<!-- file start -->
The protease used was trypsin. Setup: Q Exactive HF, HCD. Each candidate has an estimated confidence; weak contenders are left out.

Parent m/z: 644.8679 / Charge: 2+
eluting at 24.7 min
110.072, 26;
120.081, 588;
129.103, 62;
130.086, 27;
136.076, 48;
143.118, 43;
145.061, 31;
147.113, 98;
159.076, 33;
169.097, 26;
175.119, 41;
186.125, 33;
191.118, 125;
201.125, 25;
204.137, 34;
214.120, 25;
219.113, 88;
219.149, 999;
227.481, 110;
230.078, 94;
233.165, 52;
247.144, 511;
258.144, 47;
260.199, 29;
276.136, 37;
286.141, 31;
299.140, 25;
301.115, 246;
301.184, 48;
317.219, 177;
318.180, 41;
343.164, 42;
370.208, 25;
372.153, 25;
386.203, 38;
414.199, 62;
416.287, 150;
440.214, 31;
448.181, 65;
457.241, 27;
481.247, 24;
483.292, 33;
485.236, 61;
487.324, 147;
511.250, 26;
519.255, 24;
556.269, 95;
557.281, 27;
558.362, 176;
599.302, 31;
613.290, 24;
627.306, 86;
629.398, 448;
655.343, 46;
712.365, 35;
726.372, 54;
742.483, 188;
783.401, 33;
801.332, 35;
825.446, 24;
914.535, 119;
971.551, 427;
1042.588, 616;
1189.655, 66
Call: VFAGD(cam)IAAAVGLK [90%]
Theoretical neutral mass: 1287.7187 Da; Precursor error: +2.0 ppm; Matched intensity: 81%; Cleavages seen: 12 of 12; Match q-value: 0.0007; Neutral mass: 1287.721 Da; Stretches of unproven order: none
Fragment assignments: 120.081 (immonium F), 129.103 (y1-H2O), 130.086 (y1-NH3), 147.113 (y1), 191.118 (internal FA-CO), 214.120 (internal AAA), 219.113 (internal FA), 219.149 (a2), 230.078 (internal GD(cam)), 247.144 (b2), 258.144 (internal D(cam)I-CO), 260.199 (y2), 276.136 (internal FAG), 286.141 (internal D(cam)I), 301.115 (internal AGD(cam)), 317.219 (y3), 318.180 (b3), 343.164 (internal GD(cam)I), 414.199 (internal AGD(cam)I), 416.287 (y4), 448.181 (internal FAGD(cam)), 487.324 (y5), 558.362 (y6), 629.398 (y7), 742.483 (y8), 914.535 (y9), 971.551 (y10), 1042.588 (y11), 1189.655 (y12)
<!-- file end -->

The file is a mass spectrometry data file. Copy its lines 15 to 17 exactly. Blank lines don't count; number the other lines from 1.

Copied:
186.125, 33;
191.118, 125;
201.125, 25;